The Mohammedan elected members of the Assembly number thirty-one. They represent the largest minority in the world, and they are elected by the method of separate electorates, which is the method of their own choice. Nevertheless, it is generally admitted that they are the weak point in the Assembly. They are a straight- forward, gentlemanly set of, men, but they do not hold their own with the Hindus in most of the other qualifica- tions which are needed in public life.

The Indian political parties are usually represented by their enemies as canaille "made up of pleaders and babus, who do not represent any substantial interests. The Reformed Constitution contains special provisions for the representation of the commercial and landed interests in the Assembly. When I arrived in Delhi I certainly expected to find these members ranged solidly behind the Government, but to my surprise I found the capi- talists and landowners by a large majority acting with the Nationalist parties, and I also found that the special constituencies were not enough to accommodate the capitalists and zemindars, who, like Mr. Birla, Mr. Fazal Rahimtullah, and Mr. Goswami, were returned for general constituencies as members of the ordinary parties. Of the seven representatives of the landholders, I found that four acted with the. Opposition, two with the Govern- ment, and one was doubtful. Of the four representatives of Indian commerce, two act with the Opposition, one with the Government, and one has since been returned unopposed at a by-election (I do not know his political views).

• Among these there are two, Sir Purshottomdas Tha- kurdas and Mr. Birla, who stand out as the natural leaders of Indian business life, and if one wishes to understand the forces at work at Delhi it is worth while to take note of these two interesting men.

Sir Purshottomdas Thakurdas is one of the best known public men in India. He is a cotton merchant, and repre- sents the Indian Merchants' Chamber of Bombay, and is the deputy leader of the Independent Party. He is an admirable speaker and a popular personality, and enjoys a reputation for sound judgment and common sense. Mr. Birla represents the Benares and Gorakpur divisions of the United Provinces. Sprung from the Marwari coin, munity, the indigenous financiers of India, he is identified with industry on a big scale, and controls a flourishing jute mill near Calcutta and cotton mills in Upper India. His tall athletic figure, keen eyes, and earnest straight- forward manner of speaking often delight and impress the House. The patriotism and ability of both men is unquestioned ; both enjoy the entire confidence of the Indian business classes ; both are actively engaged in the campaign for attaining self-government without further delay.

It is sometimes suggested in die-hard circles that the support of Indian business men for Swaraj is merely due to their desire for a high protective tariff. This seems to me to be a very unconvincing suggestion. Of what avail would protection from the foreigner be to the merchants of Bombay, if under Swaraj they were to be harried by their own kith and kin, as the Deccan was harried by Sivaji ? Of what avail would protection be to the Indian merchants of Calcutta if under Swaraj " not a rupee or a virgin " were to be left in Bengal ? The main question which these men have had to consider is whether, under responsible Government, business interests will be exposed to the forces of anarchy and disorder.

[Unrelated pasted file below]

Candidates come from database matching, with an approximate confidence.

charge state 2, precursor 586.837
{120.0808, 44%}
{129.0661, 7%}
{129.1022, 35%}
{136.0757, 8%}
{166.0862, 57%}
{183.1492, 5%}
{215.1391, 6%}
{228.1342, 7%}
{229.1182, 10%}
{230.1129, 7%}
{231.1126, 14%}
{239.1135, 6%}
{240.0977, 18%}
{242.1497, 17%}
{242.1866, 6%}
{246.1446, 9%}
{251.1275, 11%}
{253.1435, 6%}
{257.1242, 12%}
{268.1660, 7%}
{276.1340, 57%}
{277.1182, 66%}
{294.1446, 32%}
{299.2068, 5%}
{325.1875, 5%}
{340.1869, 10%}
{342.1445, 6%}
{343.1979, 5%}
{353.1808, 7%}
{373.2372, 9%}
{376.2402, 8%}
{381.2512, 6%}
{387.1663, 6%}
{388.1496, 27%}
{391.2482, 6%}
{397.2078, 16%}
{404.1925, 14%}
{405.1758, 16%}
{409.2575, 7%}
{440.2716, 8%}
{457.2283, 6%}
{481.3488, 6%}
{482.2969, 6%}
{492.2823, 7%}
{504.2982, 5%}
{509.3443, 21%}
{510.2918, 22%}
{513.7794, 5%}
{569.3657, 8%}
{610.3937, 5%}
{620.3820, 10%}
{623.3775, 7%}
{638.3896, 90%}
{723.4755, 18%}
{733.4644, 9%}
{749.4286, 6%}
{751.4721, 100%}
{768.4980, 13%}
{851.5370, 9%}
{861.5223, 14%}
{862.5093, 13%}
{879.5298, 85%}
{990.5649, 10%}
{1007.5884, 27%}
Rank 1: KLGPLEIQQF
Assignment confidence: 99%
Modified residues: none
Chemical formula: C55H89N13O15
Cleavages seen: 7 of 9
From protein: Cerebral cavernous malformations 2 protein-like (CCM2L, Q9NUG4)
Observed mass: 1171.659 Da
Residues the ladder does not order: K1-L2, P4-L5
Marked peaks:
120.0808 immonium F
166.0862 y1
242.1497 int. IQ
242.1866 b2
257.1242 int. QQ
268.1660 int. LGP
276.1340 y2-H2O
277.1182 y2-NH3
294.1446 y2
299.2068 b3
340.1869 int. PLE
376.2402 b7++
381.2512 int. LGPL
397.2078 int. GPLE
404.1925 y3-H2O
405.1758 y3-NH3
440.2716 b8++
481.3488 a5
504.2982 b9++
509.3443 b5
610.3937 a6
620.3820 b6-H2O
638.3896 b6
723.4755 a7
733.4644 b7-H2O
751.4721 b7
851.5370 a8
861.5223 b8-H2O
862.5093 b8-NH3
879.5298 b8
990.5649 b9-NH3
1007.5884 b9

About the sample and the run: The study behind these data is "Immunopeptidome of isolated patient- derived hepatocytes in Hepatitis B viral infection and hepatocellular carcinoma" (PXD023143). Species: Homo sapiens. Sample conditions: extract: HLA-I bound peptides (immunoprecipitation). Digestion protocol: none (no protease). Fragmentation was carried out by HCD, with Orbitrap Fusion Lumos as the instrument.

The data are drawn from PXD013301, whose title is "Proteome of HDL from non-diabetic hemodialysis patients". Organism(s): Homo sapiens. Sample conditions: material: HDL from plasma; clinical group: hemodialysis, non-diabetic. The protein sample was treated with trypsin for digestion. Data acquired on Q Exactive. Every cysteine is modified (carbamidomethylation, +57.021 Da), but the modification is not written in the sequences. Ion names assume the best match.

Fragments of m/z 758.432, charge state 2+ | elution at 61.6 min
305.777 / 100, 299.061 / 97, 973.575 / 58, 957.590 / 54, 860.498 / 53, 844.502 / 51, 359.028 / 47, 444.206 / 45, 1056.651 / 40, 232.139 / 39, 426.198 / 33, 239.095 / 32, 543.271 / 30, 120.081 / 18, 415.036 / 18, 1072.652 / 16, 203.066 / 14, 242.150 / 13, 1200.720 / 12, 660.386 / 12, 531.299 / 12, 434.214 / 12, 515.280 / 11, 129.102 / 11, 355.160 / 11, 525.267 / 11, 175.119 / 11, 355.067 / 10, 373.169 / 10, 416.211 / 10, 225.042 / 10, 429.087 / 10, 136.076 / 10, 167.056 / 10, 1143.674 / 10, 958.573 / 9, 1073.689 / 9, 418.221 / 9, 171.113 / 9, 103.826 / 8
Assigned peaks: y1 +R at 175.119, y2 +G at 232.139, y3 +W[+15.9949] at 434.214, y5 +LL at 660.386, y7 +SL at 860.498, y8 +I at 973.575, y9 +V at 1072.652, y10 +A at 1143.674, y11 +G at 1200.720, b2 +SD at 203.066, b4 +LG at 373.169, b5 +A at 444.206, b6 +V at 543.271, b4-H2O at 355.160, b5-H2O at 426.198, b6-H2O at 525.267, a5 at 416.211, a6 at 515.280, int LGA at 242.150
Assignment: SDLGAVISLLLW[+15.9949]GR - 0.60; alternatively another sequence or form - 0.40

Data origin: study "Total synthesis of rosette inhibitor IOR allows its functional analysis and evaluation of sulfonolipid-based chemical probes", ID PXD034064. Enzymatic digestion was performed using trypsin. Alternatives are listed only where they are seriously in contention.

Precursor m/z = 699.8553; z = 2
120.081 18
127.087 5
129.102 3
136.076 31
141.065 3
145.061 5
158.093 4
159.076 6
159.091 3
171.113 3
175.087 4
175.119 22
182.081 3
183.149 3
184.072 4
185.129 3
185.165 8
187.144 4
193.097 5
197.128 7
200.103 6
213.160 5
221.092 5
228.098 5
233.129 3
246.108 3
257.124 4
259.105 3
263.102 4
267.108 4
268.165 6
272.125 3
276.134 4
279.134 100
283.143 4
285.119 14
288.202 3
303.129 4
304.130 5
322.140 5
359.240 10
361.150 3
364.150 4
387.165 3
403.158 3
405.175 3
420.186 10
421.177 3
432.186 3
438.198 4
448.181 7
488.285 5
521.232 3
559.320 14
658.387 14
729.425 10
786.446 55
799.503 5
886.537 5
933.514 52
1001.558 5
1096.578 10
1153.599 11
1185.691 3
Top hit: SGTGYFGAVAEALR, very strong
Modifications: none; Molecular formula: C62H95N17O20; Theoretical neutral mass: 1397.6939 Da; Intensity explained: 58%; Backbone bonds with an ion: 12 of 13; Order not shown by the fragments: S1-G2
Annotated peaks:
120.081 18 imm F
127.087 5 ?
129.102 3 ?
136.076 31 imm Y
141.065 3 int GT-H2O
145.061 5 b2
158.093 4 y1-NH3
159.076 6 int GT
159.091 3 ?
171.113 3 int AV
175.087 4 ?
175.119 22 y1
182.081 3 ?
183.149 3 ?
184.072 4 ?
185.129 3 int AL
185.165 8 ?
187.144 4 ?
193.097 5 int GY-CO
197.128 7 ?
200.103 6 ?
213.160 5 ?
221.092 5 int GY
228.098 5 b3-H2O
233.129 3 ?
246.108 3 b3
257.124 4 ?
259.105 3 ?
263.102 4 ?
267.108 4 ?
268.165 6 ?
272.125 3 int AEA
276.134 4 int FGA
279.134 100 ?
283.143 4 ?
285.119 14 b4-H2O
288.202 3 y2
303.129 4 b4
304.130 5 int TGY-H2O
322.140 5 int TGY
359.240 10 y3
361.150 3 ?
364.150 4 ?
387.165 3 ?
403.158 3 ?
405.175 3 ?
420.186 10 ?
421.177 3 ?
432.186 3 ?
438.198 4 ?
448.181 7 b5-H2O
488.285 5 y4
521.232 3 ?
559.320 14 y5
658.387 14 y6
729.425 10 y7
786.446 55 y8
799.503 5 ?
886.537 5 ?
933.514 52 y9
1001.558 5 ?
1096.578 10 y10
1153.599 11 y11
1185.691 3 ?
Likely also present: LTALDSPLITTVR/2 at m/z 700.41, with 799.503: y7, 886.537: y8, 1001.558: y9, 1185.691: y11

The conclusion which they have reached is that under responsible government the interests of property will be secure, law and order will be enforced, and, so far as the action of the State can promote prosperity, peaceful progress and development will be assured ; but that, if British rule is to continue, the time will come when law and order cannot be enforced and when property will not be secure ; that to maintain a system of government con- trary to the general wishes of the people can lead only to boundless unrest and to prolonged disorder ; that it will only be possible to carry on the government by repressive measures culminating in martial law ; and that such a prospect is utterly repugnant to those concerned in commerce, industry and finance.

Neither of these gentlemen is a member of the Congress, nor have they given their support to the methods of the Congress. Their influence has been steadily thrown against recourse to unconstitutional methods of all kinds, but within the limits of constitutional action they have shown energy and determination in prosecuting the national cause. Both are staunch supporters of the British connexion and predict an era of business pros- perity for both countries when the political difficulties are removed. They bring with them into the fight the unquestioning support of the owners of Indian capital, the holders of Indian Stock, the hoarders of Indian savings, the partners in Indian businesses, the share- holders in Indian factories and banks.

Are these the men of whom Miss Mayo was thinking when she wrote that " elected representatives are .as yet profoundly unaware of the nature of the duties in- cumbent upon their office " ARNOLD WARD.

(To be continued. -